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Army Chemical Incinerator Is Unsafe, 3rd Official Says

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TIMES STAFF WRITER

A supervisor at the Army’s chemical weapons incinerator in Utah alleged Tuesday that the plant has been hobbled by a pattern of sloppy environmental practices, including the mishandling of a 2,000-gallon spill of hazardous chemicals and the possible burning of a blister agent without a state permit.

The manager, Trina Allen, who made the allegations in an interview with The Times, is the third supervisor at the Army’s high-technology plant in Tooele, Utah, to allege health, safety and environmental problems during the past two years.

The incinerator is part of the Army’s $30-billion program to clean up and destroy the nation’s stocks of chemical weapons, which are stored at eight Army bases. An additional 200 burial pits across the nation contain chemical weapons, including some in residential neighborhoods and industrial sites.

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In the past two years, other plant executives, including former plant general manager Gary Millar and former safety chief Steven Jones, have alleged the incinerator is unsafe. But Allen’s allegations appear to be the most specific, and her charges are backed up by internal reports, her handwritten personal notes and other documentation. Allen is employed by EG&G;, the contractor that operates the Utah plant for the Army.

Army spokeswoman Marilyn Tischbin confirmed that a toxic spill occurred at the plant last January, but she denied Allen’s allegations that it was not fully cleaned up. The spokeswoman also confirmed Allen’s disclosure that unexpected traces of arsenic, a poison, have been identified in the plant’s waste and cannot be fully explained.

The FBI and the Environmental Protection Agency are looking into Allen’s charges, although no decision has been made about whether to launch a formal investigation.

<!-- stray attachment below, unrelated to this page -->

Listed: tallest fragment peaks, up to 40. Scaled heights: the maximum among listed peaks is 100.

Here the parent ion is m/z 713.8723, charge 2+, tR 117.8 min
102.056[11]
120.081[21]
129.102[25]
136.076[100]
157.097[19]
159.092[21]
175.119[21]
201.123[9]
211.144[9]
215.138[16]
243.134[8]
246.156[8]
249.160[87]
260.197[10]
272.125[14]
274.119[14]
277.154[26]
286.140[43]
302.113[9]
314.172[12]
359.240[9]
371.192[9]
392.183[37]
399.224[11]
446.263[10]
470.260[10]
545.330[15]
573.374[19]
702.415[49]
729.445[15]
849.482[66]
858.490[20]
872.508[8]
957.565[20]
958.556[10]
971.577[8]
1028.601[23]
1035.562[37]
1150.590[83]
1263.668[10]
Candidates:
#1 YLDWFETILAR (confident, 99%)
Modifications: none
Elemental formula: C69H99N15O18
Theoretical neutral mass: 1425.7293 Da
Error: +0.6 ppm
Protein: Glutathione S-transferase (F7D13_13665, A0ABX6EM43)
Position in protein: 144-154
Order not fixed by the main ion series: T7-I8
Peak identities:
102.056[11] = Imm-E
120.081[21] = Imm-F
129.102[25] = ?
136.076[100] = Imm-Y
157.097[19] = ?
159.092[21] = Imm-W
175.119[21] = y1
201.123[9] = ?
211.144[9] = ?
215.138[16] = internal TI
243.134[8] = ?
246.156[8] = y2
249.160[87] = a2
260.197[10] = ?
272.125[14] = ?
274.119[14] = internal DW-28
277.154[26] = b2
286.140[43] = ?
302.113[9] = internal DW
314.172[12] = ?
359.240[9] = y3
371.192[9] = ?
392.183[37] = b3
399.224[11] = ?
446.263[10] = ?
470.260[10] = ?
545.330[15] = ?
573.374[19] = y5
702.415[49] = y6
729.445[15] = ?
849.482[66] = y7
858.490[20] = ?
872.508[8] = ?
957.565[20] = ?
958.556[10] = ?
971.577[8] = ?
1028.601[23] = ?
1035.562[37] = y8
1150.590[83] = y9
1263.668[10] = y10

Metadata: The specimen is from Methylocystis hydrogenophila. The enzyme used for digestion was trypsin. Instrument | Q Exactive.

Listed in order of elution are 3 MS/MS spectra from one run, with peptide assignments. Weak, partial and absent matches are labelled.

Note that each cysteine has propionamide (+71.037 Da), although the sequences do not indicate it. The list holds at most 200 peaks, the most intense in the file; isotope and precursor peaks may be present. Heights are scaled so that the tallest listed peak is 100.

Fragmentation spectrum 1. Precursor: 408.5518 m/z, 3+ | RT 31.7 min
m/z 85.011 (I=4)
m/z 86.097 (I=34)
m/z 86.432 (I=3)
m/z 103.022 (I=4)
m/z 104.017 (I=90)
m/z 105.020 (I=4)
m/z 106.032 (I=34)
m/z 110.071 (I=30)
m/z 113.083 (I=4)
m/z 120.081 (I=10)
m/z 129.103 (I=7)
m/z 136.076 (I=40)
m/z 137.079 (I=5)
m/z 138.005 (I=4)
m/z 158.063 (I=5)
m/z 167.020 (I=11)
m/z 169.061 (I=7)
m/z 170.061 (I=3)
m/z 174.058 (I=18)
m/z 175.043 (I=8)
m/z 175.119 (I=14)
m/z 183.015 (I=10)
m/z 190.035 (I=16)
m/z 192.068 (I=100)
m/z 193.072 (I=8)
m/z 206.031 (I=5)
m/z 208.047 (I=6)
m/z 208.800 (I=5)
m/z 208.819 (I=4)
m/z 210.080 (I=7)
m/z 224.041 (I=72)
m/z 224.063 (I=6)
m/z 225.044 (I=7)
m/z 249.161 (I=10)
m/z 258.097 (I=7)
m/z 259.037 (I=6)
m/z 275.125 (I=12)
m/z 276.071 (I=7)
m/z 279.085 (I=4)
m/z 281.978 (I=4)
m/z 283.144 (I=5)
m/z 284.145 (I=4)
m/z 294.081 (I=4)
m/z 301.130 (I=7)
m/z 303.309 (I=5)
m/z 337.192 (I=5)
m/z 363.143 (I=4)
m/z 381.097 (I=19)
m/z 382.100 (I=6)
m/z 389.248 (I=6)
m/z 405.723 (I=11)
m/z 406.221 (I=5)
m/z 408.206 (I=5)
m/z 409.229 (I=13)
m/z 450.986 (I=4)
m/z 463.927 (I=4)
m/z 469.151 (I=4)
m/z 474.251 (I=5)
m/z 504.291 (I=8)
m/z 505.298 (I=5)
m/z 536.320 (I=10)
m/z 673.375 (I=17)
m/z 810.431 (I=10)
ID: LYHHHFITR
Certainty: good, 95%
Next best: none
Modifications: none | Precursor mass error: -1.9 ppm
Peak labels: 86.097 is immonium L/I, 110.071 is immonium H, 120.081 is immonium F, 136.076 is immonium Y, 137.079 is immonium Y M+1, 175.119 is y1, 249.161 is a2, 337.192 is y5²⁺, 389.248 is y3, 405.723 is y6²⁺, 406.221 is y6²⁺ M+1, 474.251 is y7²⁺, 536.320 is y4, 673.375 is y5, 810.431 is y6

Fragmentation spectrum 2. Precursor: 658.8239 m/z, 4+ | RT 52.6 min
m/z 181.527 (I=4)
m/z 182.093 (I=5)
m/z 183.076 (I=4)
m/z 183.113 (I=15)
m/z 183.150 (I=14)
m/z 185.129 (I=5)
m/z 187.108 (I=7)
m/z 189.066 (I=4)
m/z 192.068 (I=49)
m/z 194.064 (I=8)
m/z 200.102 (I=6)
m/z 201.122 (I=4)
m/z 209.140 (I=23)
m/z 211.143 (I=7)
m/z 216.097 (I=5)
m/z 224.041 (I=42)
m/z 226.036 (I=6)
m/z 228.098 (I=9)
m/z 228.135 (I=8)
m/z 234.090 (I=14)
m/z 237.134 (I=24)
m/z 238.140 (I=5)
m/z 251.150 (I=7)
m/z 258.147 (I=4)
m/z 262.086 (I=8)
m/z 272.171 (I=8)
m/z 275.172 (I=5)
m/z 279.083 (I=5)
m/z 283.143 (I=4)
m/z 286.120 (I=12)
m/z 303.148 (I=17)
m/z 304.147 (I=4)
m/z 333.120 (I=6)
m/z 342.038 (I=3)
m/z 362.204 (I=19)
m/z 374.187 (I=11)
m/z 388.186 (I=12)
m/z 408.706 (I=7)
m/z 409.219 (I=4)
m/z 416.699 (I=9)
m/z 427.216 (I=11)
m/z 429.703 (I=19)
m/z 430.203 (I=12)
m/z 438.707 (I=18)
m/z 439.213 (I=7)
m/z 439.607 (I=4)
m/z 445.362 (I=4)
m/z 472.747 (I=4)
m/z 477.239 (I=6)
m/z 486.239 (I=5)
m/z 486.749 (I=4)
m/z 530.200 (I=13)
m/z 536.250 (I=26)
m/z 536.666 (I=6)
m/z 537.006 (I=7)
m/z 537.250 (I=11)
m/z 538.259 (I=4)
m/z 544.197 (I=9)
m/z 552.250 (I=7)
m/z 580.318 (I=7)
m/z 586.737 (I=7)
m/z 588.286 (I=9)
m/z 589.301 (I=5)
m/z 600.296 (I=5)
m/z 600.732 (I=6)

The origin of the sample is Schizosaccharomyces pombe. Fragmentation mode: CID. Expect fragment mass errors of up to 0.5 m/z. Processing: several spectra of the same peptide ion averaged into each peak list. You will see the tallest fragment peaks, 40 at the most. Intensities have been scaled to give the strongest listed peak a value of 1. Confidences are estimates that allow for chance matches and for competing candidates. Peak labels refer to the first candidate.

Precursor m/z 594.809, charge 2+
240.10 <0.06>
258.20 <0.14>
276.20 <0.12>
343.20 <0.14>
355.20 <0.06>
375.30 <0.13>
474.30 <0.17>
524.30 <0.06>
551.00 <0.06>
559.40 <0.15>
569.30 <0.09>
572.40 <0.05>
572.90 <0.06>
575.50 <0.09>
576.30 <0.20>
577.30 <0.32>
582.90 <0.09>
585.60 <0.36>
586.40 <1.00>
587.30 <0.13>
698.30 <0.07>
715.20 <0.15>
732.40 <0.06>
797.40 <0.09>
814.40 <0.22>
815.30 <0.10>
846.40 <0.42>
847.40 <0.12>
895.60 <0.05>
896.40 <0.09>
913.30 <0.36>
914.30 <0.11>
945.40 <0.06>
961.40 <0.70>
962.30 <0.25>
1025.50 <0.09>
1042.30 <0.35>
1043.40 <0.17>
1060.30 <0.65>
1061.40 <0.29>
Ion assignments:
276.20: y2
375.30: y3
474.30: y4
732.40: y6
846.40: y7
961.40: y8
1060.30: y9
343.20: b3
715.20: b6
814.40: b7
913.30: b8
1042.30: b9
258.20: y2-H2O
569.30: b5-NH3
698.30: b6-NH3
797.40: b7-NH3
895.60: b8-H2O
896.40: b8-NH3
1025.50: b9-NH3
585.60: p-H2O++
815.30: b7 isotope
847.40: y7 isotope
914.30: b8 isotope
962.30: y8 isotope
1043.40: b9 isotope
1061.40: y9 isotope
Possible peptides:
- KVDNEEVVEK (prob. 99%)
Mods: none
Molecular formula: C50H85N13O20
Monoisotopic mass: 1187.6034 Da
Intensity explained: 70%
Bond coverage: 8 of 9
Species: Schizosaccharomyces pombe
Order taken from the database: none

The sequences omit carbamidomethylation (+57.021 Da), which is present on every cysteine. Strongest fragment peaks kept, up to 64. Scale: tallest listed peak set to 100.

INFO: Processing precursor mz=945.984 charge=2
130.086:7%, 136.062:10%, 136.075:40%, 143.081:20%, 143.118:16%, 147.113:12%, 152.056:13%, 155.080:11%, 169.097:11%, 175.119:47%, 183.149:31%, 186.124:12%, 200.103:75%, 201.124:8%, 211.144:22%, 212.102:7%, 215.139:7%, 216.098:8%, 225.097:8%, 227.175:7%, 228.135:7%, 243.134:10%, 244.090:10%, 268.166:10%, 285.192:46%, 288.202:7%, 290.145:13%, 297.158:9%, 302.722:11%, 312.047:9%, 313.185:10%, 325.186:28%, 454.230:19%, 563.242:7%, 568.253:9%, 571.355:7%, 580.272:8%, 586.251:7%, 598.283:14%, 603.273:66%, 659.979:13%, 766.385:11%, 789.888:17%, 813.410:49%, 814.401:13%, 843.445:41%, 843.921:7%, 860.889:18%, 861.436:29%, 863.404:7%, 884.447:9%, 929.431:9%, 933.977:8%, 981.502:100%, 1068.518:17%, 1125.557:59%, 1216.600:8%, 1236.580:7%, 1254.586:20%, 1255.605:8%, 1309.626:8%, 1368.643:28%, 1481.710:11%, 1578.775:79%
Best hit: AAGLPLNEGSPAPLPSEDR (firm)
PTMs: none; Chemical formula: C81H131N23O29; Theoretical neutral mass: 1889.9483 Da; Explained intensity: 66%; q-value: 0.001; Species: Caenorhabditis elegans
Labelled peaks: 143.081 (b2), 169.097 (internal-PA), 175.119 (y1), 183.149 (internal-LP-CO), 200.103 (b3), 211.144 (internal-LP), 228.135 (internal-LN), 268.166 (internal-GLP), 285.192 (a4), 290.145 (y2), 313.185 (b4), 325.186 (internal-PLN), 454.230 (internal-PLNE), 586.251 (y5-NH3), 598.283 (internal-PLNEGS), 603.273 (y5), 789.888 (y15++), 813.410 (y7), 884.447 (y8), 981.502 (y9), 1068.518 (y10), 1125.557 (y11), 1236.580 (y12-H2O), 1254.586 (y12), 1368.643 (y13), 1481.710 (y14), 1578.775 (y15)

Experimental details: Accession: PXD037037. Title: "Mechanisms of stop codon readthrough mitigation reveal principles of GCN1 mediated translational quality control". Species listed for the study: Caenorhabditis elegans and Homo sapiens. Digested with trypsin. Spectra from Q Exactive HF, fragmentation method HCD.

The issue is highly contentious, because environmental groups are seeking a court order to shut down the incinerator. So far, the Army has rebuffed the critics and only last week obtained approval from the Alabama Legislature for an incinerator at its Anniston Depot.

Among the most technically serious problems cited by Allen involves the arsenic that the Army recently discovered in the plant waste. The plant is licensed to burn GB nerve agent, which is not known to contain arsenic.

Allen alleged that the Army itself suspects that the nerve agent may be contaminated with another chemical weapon known as Lewisite, a World War I-era, arsenic-based blister agent. If true, the Army could be violating its state environmental permits by burning the agent. Tischbin said the Army is not sure of the source of the arsenic and is looking into the matter.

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In the spill last January, Allen said caustic brine that was contaminated with heavy metals leaked onto an asphalt pad and ran into a dirt ditch. When workers found the spill, they had to drive to a nearby laundromat to find a telephone to report it.

A hazardous materials team was sent to the spill but was then withdrawn two hours later to comply with rules that require the team to be at the plant during operations.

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At that point, plant managers dispatched several untrained workers to clean up the spill, including a woman who was nine weeks pregnant, according to notes handwritten by Allen the day after the spill. Tischbin said, however, that the woman did not know she was pregnant until several weeks after the spill.

Martin Reynolds, an EG&G; spokesman, confirmed that Allen was a supervisor at the plant but said in April she was issued a five-day disciplinary suspension and then went on medical leave. Allen says that after she raised safety concerns internally, EG&G; “framed” her by blaming her for errors made on a travel document handled by a subordinate. She has since filed a harassment complaint with the Labor Department.

Craig Williams, of the Chemical Weapons Working Group, a coalition of local groups opposed to the Army’s incineration program, said Allen’s allegations add further evidence to his group’s conviction that the Utah plant represents a serious public hazard.

“These people operate with no responsibility and no accountability,” Williams said. “Then they go back to Congress every year and ask for another billion dollars.”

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